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Wednesday, 24 September 1902

Mr MAHON (Coolgardie) - The Minister states that this amendment was carefully considered by the Cabinet, and, if so, the Cabinet is somewhat deficient in knowledge of grammar as well as in the capacity of expressing its meaning in common-sense English. t

Sir William Lyne - The honorable member is mistaken. I said that the subject of the clause was considered by the Cabinet, but not the wording of it.

Mr MAHON - The clause is certainly drafted in a very slipshod fashion. The new clause, 140a, as it originally stood, provided that " any elector may vote at the polling place for which he is enrolled," whereas the Senate proposes to omit all the words after " elector," and to provide that -

Any elector when voting at a polling place at elections for the Senate or for the House of Representatives shall . . . only be entitled to vote at the polling place for which he is enrolled.

I should like to know the meaning of those words. How ca,n an elector be considered to be " voting at a polling place" if he is not " entitled to vote" at that place? This is a most ridiculous jumble, and most unfair to those who will be called on to interpret the law. The clause should be altered to read -

No elector shall vote at any polling place except that for which he is enrolled, subject to the provisions of sub-section (2).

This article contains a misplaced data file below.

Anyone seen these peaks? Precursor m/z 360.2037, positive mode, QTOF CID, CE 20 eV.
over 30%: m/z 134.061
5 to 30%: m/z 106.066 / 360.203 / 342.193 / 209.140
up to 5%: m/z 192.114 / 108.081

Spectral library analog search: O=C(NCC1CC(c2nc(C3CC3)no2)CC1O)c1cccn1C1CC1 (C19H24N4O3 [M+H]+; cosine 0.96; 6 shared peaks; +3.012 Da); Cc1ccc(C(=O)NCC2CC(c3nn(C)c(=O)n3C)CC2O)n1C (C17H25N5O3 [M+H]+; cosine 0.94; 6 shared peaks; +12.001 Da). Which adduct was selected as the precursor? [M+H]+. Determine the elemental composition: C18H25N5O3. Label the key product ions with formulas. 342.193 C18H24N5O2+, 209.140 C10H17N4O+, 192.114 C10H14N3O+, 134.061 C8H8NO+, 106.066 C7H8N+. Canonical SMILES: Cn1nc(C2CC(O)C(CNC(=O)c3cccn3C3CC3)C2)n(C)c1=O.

I ask the Minister to consider this suggestion. I make every allowance for the difficulty of framing a uniform law, equally' applicable to the conditions of large elec- torates such as those of Queensland and Western Australia, and of the smaller electorates in crowded cities. The Minister must, however, remember that unless some provision of this kind is made we shall absolutely disfranchise a great many electors in the larger constituencies. The Minister may urge that under the provision in subclause (2) he will be able to make regulations for establishing polling places and for allowing people to vote. If the present Minister were to retain office for an unlimited period, I should be quite satisfied with such a provision, but I think it would be better if he could see his way clear to provide some means for affording the electors in the more remote and scattered constituencies the fullest facilities for voting. If the Bill is passed without some such provision it is quite certain that a considerable number of voters in the electorate of Coolgardie will be disfranchised.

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